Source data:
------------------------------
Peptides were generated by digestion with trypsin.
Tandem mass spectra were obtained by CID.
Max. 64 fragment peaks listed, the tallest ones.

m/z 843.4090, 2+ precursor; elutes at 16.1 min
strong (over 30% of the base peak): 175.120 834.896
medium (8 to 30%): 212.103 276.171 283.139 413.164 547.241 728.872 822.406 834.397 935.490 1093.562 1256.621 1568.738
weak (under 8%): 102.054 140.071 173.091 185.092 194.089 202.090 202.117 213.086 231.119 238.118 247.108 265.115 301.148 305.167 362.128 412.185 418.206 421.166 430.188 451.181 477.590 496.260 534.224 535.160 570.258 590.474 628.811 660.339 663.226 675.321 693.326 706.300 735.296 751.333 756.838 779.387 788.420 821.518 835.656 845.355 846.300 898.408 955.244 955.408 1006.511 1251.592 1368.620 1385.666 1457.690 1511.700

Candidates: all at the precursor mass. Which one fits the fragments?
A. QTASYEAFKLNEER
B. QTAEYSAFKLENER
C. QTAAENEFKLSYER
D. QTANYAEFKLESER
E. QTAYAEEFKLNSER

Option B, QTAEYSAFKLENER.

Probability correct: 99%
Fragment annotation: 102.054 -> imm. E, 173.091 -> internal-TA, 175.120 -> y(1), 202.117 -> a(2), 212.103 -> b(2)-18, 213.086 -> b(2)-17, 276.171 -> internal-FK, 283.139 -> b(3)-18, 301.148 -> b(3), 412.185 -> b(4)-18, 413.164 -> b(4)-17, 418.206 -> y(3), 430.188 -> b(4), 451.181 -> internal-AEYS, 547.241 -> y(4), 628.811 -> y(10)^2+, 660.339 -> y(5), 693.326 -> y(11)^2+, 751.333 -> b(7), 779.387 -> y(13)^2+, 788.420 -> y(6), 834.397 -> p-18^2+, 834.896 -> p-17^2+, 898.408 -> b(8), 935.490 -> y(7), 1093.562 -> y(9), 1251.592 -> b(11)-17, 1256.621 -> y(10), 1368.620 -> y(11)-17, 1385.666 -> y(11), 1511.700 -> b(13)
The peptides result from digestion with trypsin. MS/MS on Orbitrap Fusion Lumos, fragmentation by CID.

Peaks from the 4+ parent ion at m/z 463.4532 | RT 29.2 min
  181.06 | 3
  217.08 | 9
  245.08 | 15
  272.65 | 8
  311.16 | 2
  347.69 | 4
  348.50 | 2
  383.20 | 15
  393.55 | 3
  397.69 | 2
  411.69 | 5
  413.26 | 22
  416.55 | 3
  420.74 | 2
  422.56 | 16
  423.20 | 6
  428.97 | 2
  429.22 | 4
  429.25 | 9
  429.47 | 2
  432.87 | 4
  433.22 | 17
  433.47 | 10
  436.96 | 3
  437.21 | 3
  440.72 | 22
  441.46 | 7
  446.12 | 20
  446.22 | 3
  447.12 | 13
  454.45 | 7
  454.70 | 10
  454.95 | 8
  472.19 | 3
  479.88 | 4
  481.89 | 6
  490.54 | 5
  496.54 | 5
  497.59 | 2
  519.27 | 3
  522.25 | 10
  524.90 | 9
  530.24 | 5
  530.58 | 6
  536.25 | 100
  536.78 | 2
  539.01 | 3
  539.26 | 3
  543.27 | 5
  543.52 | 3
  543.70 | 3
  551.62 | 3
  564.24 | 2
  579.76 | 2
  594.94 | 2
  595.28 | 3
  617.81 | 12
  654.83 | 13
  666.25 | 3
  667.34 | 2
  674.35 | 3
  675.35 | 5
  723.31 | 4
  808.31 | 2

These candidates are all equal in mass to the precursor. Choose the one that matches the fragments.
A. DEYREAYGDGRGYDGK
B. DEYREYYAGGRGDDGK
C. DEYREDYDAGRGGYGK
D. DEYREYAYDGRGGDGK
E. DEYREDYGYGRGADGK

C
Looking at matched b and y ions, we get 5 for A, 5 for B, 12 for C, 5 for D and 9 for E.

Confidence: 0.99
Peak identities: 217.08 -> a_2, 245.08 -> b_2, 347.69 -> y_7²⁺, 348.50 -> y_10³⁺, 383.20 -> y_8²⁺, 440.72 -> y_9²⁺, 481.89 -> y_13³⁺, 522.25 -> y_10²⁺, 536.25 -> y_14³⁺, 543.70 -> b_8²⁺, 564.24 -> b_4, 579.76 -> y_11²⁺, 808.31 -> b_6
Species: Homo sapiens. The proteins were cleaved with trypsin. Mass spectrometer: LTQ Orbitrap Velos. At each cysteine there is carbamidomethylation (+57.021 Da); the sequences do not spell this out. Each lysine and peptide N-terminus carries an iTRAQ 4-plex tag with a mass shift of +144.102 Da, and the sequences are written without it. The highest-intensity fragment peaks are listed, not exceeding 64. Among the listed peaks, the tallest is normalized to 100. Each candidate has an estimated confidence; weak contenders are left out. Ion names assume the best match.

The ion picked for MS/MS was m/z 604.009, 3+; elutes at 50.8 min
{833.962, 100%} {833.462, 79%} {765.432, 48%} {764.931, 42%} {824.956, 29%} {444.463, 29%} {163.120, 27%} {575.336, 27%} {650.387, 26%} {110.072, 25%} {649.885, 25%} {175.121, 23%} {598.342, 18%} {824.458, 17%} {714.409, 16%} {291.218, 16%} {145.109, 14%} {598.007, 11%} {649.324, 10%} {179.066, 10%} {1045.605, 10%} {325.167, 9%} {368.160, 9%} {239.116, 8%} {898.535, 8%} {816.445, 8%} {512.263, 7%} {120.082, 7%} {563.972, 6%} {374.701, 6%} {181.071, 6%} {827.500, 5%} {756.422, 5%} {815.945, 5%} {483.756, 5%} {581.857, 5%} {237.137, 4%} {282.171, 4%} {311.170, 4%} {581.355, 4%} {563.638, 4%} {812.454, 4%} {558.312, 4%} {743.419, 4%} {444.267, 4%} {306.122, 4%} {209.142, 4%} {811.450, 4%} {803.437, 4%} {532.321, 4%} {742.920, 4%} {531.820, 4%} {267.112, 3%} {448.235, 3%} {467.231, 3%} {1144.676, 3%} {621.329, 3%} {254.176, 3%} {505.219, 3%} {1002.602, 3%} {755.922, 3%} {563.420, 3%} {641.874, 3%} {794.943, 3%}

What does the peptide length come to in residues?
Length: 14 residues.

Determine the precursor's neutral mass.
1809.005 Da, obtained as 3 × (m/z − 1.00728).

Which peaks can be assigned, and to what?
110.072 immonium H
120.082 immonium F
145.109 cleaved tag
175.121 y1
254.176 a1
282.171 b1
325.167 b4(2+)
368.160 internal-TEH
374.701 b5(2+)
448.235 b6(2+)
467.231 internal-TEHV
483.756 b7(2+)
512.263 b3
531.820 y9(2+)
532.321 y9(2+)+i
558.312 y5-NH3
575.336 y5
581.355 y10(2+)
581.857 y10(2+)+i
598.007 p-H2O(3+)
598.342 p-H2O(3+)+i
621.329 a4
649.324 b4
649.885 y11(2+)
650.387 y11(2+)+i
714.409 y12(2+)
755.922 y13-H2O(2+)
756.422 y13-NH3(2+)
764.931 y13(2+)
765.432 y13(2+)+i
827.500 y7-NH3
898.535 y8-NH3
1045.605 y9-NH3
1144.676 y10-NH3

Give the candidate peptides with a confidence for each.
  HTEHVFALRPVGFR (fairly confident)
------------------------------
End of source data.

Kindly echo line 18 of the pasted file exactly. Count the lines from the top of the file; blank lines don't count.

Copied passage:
Peaks from the 4+ parent ion at m/z 463.4532 | RT 29.2 min